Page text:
Residents, municipalities still struggle with unpaid utility, tax bills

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The moratoriums Chatham County placed on water service disconnections and delinquent tax collections ended Monday, one week after N.C. Gov. Roy Cooper announced the creation of three new state programs geared toward helping residents and municipalities with funding for rent and utilities.

But while the county and its municipalities are working with delinquent customers on payment plans, not all of Chatham’s systems may be able to take advantage of Cooper’s programs.

Here’s a summary of where things stand:

Chatham’s status

Early on during the COVID-19 pandemic, Cooper’s Executive Order 142 placed a statewide moratorium on residential utility customer disconnections. That ended July 29, but Chatham decided to suspend all water service disconnections through Aug. 31.

On Aug. 14, Chatham County Utilities collections staff sent letters to delinquent customers informing them of the Aug. 31 deadline, providing information about setting up a payment plan not to exceed six months. The county is waiving late fees through the Aug. 31 date, but asking customers to pay past due and current account balances. Delinquent customers can contact the Chatham County Utilities Department at watershop@chathamnc.org or 919-542-8270 to set up a payment plan that will require equal monthly payments across six months.

In addition, collections on all delinquent taxes have been on hold since March 16. In a statement released last week, the county said present use parcels that have been mailed two letters prior to March 16th and have not returned the required documentation will be removed from the deferral program.

The total amount of past due taxes owed in Chatham is $2,560,149.28, of which $1,031,577.90 is due for 2019 taxes.

As far as utilities, the Chatham County system has about 10,200 active water accounts (the county does not provide sewer), according to Tracey Wilkie, collections supervisor for the county. At the end of July, about 2.3% — 235 users — were in default with a total amount due of $38,000. By Friday, the number of past-due balances had dropped 189 — a total of $26,638 — with only two people signed up for a payment plan so far.

In July, the town of Pittsboro had about 74 of its 2,034 customers with past due accounts, equaling about $9,762. On Friday, Pittsboro’s Town Manager Chris Kennedy confirmed the number of customers with past due balances has remained the same, but the total amount due has grown to $14,429.43. Of that amount, $2,151.93 is for a defunct business that is no longer solvent.

The town is working with customers to set up payment plans. Those with balances of less than $500 will have six months to repay and those over $500 will have 12 months. To date, only two customers signed up for the payment plan.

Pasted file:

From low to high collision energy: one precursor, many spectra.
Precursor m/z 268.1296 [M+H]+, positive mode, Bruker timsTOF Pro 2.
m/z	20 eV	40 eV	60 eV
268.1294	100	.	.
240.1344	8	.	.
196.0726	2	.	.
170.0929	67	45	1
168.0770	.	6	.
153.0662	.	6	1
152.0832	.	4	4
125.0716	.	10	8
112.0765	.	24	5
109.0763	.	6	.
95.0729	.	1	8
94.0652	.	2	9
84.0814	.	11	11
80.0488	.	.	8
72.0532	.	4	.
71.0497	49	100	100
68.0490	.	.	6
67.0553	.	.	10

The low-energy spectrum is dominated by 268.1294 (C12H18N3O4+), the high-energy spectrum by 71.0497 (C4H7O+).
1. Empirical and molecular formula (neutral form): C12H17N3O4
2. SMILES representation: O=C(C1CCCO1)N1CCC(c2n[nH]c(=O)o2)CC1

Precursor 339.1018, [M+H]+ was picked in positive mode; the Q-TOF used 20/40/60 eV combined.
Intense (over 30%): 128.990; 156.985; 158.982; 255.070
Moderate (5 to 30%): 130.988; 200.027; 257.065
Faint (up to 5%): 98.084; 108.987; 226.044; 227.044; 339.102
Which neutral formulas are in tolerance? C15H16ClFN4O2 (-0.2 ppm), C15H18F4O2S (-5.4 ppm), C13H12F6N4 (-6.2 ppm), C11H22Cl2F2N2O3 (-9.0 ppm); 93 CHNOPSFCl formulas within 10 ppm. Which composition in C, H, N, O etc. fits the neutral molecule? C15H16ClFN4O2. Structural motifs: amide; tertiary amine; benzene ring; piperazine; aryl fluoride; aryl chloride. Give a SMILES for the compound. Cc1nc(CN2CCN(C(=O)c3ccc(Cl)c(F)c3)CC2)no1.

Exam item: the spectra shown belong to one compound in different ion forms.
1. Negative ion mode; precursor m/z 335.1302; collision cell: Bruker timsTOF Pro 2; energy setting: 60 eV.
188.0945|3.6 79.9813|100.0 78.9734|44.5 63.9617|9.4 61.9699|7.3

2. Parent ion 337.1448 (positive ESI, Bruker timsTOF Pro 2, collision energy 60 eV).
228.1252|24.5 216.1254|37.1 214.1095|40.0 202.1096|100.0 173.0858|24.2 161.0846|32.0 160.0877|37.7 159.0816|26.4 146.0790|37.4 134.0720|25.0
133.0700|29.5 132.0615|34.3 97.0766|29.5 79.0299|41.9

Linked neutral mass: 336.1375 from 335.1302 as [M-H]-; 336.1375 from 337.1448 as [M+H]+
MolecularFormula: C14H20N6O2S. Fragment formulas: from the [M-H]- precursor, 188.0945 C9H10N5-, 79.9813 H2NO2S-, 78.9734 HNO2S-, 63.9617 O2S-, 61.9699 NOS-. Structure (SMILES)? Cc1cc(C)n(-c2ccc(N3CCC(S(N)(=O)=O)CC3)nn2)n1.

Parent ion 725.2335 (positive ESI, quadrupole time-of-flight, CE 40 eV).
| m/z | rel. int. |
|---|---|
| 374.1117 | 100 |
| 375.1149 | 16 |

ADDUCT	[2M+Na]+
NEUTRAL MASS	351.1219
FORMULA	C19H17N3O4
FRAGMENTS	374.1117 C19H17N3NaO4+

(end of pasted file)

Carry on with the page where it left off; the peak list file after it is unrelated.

The town of Siler City has the largest amount of payments due to the system, but that situation has improved slightly over the past month. In July, 337 of the town’s 3,705 users were past-due in their payments — a total of $72,039. As of Friday, those numbers were reduced to 263 utility accounts totaling $66,752.39, according to Siler City Town Manager Roy Lynch. The town has only six accounts signed up for its six-month repayment plan so far.

In July, 32 of Goldston’s 49 utility accounts were in past-due status, with a total of $12,487 due to the Goldston-Gulf Sanitary District. According to Goldston Mayor Tim Cunnup, that number of past-due accounts has risen to 36, with a total due to the district of $13,640. There are no plans for repayment as of Monday.

Gov. Cooper’s program

Meanwhile, the utility assistance programs announced by Cooper last week are designed to “work together to help people avoid eviction and pay their bills.”

“COVID-19 has strained family finances across North Carolina, and many people are struggling to make ends meet,” Cooper said in statement. “People need a safe, stable place to call home, especially during this pandemic, and we must help keep people in their homes and keep their utilities on while our economy recovers.”

About half of the funding — $94 million — will be disbursed by the N.C. Office of Recovery and Resiliency (NCORR) for rental and utility payments for those in need via local community agencies. Funding for the program comes from the federal Community Development Block Grant – Coronavirus and remaining funding from the CARES Act Coronavirus Relief Fund.